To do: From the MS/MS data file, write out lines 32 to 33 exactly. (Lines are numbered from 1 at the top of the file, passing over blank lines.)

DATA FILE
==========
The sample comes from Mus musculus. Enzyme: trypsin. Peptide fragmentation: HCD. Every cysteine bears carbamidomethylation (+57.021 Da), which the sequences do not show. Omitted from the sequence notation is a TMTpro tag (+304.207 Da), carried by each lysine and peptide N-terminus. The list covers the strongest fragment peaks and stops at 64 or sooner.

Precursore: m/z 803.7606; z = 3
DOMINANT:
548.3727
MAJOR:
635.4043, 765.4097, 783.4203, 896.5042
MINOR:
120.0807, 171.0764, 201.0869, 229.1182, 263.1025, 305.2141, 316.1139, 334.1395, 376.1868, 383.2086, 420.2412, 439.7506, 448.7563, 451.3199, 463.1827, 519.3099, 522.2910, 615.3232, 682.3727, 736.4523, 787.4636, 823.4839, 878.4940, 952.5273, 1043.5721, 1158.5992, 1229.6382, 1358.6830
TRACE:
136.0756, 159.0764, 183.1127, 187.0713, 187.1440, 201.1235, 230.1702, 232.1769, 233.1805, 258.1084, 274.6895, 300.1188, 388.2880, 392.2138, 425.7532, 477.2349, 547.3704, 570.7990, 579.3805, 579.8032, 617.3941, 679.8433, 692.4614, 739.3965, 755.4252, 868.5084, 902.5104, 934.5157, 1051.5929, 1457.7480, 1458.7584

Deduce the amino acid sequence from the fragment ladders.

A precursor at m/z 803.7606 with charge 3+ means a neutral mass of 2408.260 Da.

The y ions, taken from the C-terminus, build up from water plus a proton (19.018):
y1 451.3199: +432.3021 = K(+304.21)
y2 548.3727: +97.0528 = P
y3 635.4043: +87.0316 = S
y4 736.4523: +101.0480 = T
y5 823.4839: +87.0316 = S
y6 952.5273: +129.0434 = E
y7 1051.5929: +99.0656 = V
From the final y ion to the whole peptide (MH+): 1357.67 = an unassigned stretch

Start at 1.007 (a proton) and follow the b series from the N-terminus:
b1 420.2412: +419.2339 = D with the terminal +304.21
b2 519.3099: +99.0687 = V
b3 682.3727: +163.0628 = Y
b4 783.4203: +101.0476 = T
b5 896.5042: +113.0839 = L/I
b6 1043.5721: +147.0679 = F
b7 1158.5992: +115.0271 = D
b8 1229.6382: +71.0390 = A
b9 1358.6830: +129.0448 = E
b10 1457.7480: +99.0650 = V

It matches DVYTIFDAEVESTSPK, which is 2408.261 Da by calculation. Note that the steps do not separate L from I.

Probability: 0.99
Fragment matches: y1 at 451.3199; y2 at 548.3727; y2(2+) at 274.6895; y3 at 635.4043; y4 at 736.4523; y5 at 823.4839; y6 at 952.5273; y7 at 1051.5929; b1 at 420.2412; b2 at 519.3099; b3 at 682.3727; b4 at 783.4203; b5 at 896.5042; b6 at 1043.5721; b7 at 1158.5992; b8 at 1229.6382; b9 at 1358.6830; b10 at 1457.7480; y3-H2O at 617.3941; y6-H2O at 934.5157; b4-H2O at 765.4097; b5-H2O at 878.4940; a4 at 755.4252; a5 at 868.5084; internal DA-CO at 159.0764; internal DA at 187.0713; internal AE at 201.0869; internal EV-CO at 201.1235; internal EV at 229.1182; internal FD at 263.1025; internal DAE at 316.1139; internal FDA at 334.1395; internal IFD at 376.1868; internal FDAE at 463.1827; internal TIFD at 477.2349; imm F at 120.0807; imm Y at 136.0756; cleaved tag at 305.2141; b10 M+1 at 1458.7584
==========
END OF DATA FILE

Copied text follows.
b10 1457.7480: +99.0650 = V

It matches DVYTIFDAEVESTSPK, which is 2408.261 Da by calculation. Note that the steps do not separate L from I.